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The Unsolved Case of The 300 Million Yen Robbery

The ''300 million yen robbery'' was Japan's biggest also the single largest heist which occurred on the December 1968, in Tokyo, Japan. 50 years later, the case remains unsolved and mystery still surrounds the identity and fate of the perpetrator.

On December 6th, four days just before the heist, someone threatened the Bank's manager to blow up the bank if the manager didn't hand 3 million yen to a female employee. The employee would deposit the sum at a designated location. Despite of the threat, the bank didn't respond to the demand. Instead, the Fuchuu Police Office sent around 50 officers to crawl the area for clues and protect bank personnel.

On December 10, 1968, a car owned by the Nihon Shintaku Bank was transporting slightly more than 294 million yen – worth about US$817,500 at 1968 exchange rates – in winter bonuses to the employees of Toshiba’s factory in Fuchuu, a suburb of west Tokyo. In Japan, nearly all companies award bonuses to employees on a twice-yearly basis. One bonus comes in the summer, around June or July, and another in winter, near the end of the year. It's a tradition that started in Japan's Edo era. At the time, sending such large sums in cash by car was considered routine.

Image Credit: Unseen Japan

While driving behind Fuchuu Prison en route to the bank, suddenly a man in the uniform of an officer in the Tokyo Metropolitan Police’s motorcycle unit waved down at the car's driver and blocked their path.

Aerial View of Fuchuu Prison in 1989
Image Credit: Wikipedia

The driver rolled down his window and asked the man he thought was an officer, “What's wrong?”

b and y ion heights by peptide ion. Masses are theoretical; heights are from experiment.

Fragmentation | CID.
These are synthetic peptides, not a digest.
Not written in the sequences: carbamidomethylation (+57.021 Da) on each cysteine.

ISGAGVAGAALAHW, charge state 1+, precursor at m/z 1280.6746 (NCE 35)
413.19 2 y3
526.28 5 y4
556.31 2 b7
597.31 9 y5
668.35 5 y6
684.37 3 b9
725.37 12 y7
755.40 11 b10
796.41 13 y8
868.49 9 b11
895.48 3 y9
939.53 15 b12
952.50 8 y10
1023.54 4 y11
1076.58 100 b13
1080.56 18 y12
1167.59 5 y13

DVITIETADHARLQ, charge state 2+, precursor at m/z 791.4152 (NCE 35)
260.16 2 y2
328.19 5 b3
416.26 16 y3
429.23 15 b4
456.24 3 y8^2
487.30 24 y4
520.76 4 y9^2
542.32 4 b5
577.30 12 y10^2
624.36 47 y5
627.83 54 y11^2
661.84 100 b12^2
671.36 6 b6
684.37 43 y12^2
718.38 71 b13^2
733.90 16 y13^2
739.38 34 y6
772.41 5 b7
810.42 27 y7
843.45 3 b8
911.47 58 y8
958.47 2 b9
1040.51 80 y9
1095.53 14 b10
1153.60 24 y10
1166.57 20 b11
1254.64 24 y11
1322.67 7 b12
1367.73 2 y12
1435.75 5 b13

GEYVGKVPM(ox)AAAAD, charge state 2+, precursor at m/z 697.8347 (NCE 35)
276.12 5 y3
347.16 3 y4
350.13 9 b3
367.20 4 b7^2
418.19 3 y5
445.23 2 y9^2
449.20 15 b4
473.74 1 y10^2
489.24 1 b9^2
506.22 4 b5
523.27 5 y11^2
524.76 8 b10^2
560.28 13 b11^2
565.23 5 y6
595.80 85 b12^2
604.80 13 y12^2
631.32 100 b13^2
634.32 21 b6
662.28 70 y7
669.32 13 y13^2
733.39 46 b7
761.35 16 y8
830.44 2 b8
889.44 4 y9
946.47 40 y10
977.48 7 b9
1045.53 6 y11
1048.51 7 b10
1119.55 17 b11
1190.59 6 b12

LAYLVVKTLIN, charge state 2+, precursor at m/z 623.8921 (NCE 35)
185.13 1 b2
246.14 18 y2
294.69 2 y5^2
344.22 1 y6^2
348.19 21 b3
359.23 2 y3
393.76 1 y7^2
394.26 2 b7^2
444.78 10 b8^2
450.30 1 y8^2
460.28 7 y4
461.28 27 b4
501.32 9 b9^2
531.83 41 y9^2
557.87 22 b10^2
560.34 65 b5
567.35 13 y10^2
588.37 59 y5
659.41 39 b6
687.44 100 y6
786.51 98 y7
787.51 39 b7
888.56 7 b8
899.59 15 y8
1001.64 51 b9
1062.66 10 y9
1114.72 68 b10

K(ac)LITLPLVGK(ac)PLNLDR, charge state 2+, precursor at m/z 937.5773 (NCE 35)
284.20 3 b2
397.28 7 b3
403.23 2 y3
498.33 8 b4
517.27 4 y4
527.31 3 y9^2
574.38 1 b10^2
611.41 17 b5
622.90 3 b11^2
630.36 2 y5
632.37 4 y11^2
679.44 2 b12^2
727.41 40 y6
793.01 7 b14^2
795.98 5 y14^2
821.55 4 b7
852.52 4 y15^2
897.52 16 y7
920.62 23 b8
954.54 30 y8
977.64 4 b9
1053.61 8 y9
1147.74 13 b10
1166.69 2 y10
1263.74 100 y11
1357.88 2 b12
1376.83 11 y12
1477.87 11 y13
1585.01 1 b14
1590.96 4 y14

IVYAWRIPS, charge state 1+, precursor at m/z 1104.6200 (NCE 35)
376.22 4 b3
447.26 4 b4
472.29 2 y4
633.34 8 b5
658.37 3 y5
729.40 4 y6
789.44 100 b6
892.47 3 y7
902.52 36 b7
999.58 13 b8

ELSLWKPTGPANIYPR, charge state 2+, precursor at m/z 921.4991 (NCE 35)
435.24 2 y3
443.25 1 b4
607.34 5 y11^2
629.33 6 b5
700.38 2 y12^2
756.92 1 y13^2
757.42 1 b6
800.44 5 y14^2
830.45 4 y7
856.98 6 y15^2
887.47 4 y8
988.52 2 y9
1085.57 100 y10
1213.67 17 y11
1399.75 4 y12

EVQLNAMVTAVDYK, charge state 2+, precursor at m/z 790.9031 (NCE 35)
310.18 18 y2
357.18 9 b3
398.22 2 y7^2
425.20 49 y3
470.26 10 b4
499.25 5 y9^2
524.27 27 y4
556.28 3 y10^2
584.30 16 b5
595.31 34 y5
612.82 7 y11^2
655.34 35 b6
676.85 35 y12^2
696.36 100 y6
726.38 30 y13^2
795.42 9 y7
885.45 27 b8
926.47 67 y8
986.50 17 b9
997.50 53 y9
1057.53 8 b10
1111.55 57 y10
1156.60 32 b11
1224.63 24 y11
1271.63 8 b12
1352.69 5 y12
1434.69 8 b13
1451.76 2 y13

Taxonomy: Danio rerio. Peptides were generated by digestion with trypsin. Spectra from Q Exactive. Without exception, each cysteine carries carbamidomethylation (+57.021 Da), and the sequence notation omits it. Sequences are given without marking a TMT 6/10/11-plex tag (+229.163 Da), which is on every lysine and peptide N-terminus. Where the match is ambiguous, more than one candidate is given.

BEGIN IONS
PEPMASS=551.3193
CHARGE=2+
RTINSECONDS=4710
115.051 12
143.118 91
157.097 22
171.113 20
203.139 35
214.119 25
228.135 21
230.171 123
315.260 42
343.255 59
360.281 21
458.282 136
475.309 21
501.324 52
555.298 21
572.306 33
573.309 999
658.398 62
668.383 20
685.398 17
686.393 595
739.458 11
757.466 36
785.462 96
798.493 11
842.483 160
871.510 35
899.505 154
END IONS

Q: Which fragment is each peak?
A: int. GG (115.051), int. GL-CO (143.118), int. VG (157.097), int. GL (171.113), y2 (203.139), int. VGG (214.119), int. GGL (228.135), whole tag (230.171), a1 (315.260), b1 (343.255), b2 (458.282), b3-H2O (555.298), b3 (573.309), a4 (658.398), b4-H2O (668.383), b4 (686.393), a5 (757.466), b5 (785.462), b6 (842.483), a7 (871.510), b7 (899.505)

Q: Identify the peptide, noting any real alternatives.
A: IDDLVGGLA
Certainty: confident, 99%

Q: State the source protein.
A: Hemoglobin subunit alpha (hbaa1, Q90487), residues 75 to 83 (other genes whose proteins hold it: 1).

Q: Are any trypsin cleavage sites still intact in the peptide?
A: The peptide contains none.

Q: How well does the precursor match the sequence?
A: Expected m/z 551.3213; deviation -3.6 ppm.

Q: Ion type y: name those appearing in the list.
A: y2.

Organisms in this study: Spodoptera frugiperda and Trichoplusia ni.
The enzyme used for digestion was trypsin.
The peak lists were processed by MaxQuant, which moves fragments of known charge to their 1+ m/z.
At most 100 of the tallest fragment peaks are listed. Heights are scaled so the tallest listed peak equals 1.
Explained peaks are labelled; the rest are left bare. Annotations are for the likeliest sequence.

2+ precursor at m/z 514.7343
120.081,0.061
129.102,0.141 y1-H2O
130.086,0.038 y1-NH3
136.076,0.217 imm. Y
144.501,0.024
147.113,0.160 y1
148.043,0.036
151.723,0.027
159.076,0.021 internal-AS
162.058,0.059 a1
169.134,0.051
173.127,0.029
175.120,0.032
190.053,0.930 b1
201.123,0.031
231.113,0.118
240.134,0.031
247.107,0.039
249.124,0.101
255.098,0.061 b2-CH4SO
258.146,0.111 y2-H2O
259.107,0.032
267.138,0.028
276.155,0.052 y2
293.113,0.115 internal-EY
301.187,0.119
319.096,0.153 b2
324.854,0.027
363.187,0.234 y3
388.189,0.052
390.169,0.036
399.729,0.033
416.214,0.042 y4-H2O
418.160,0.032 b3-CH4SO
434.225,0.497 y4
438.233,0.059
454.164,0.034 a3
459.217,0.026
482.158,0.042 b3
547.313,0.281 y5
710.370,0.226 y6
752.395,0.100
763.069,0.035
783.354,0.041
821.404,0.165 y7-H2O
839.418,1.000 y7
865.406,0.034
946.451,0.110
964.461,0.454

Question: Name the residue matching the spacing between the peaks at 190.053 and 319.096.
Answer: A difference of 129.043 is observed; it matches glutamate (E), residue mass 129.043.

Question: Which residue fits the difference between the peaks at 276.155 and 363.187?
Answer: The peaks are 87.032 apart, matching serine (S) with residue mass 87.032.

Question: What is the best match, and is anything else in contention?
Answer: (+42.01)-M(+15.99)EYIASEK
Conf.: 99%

“There's been an explosion at the bank you're going to,” the cyclist said. “We have information that someone may have planted dynamite in this car too. Let me investigate.

Portrait of the suspect, released in 1968
Image Credit: Unseen Japan

The bank employees believed the thief was a real police officer, and accepted his story about the bomb because threatening letters had been sent to the bank manager beforehand.

The four security guards got out as the policeman went underneath the car to check for explosives. Soon after, the guards noticed smoke and flames from under the vehicle. The policeman rolled out, shouting that it was about to explode. As the panic-stricken guards ran away, the policeman got in and drove off, along with the money.

It only took a minute for the driver to realize that there was no bomb. The “police motorcycle” was a fake. They had been had. The smoke and flames turned out to be the result of a warning flare he had ignited while under the car.

A vast investigation followed. Over 150.000 policemen went through 110,000 suspect names using 780,000 montage pictures throughout Japan with the total cost of the investigation totaling 900 million yen. But they did not find their robber. 

At the crime scene, 120 pieces of evidence were found. This included the Yamaha bike he was riding, a hunting hat, the road flare, and a magnet. Police also determined from saliva on the postage stamps on the letters that their suspect's blood type was B.

A 19-year-old man, the son of a police officer, was suspected just after the robbery. He died of potassium cyanide poisoning on December 15, 1968. He had no alibi. However, the money was not found at the time of his death. His death was deemed a suicide and he was considered not guilty, according to official record.

Police later realised that some of the “evidence” was planted there ingeniously to confuse the investigation.

A seven-year police investigation led nowhere, and in December 1975, the statute of limitations on the crime passed without an arrest; by 1988, the robber was relieved of any civil liabilities. This means that he is able to openly admit guilt without fear of arrest or prosecution. However, nobody has yet to come forward until today.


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